Saturday is also Arts Alive! night in Eureka. Gamelan Sekar Sequoia plays haunting metallic Javanese music at the Graves Museum. Watch for films on the sides of building around Old Town as WildRivers 101 Film Fest folks run wild. Nocturnum's resident VJ Itchie Fingaz has a WildRivers-associated thing at The Pearl showing off video mixing.

Itchie does his thing at Nocturnum every Thursday. Also at the Eureka nightclub this week: a Friday night with Itchie and the amazingly trippy DJ Z-Trip, turntablist extraordinaire and master of the remix and mash-up, just back from a Euro-tour. Then there's a Sunday hip hop show with Zion I and The Jacka up from the Bay, and a World Famous thing next Tuesday on the dub-step/glitch tip with electro-duo BoomBox and San Fran "global slut psy-hop" DJ, Ana Sia.

David Johnson from White Manna writes with a reminder about a show at the Jambalaya this Thursday with his band's "intellectual buffoonery," which I guess is his way of describing trippy trance-rock. The Manna men are joined by Robert Tripp's hard rock band The Hard Ride and Big Eagle, a band from L.A. that includes a couple of former locals: vocalist/songwriter Robyn Miller (an ex-Eurekan) and Dameon Lee of Lowlights fame, who plays banjo with this project. Expect an eclectic night since Big Eagle is more along SoCal country-rock lines a la Emmylou Harris and Gram Parsons.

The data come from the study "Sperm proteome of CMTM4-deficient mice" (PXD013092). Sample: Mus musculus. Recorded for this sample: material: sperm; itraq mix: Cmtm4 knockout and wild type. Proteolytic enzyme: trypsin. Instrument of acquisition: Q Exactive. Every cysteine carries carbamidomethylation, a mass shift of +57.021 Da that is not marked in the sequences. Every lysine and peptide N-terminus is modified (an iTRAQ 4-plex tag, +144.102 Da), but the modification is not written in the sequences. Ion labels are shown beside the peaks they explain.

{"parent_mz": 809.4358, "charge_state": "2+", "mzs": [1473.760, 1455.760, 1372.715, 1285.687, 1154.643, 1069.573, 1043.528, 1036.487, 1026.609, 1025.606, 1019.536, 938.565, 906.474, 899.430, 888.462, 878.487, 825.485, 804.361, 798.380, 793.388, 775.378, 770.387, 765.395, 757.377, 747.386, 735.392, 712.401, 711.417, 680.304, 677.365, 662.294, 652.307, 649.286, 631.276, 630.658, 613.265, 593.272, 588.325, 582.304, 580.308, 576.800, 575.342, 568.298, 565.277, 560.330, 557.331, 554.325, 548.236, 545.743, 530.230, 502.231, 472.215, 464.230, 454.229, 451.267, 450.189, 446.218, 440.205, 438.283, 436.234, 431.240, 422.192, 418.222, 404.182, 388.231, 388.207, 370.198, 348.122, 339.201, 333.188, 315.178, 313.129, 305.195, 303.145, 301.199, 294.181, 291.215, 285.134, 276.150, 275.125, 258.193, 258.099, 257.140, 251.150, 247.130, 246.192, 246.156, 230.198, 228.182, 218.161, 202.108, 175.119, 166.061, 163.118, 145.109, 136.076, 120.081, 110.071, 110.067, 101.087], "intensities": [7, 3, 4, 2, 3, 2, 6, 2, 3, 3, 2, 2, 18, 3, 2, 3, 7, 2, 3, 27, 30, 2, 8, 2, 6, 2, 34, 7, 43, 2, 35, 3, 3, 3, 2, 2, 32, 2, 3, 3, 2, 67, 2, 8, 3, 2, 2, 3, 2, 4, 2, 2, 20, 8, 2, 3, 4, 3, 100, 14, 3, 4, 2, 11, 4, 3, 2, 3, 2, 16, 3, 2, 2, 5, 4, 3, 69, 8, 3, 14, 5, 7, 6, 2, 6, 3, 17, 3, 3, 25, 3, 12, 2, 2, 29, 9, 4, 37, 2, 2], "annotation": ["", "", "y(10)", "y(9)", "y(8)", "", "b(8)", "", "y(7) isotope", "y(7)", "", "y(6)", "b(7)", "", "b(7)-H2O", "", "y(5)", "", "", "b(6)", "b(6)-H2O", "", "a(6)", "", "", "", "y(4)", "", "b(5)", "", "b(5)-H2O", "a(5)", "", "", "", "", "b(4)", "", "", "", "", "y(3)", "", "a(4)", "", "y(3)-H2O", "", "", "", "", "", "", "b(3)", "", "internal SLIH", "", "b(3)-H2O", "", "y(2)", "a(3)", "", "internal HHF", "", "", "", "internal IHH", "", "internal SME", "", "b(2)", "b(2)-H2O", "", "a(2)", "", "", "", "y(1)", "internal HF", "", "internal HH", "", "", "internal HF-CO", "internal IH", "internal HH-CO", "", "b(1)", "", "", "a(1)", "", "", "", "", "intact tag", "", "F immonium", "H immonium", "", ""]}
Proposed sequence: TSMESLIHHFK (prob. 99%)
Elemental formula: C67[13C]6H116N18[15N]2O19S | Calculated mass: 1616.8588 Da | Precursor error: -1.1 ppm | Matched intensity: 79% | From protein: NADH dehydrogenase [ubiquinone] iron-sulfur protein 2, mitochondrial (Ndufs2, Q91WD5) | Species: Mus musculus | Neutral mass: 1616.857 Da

The Blakes may take their name from the 18th century mystic poet, but their music is rooted in ’60s garage rock with shades of The Kinks and The Stones. The Seattle band plays Friday at Humboldt Brews, sharing the bill with SF-based Music for Animals, a smoother indie rock quartet now seeking cult followers. The hypnotic "If Looks Could Kill" from the MfA EP seems like a step in the right direction.

It's a decent week for jamband fans: Following the EOTO show at the Red Fox is a Friday gig by Eric Levy's Love Lounge, with the keyboard player from Garaj Mahal fronting a combo that includes drummer Alan Hertz of KVHW fame. On Tuesday, Oct. 6, it's San Diego saxman Karl Denson's Tiny Universe laying down jamfunk on a tour in support of a new disc, Brother's Keeper, his first in seven years.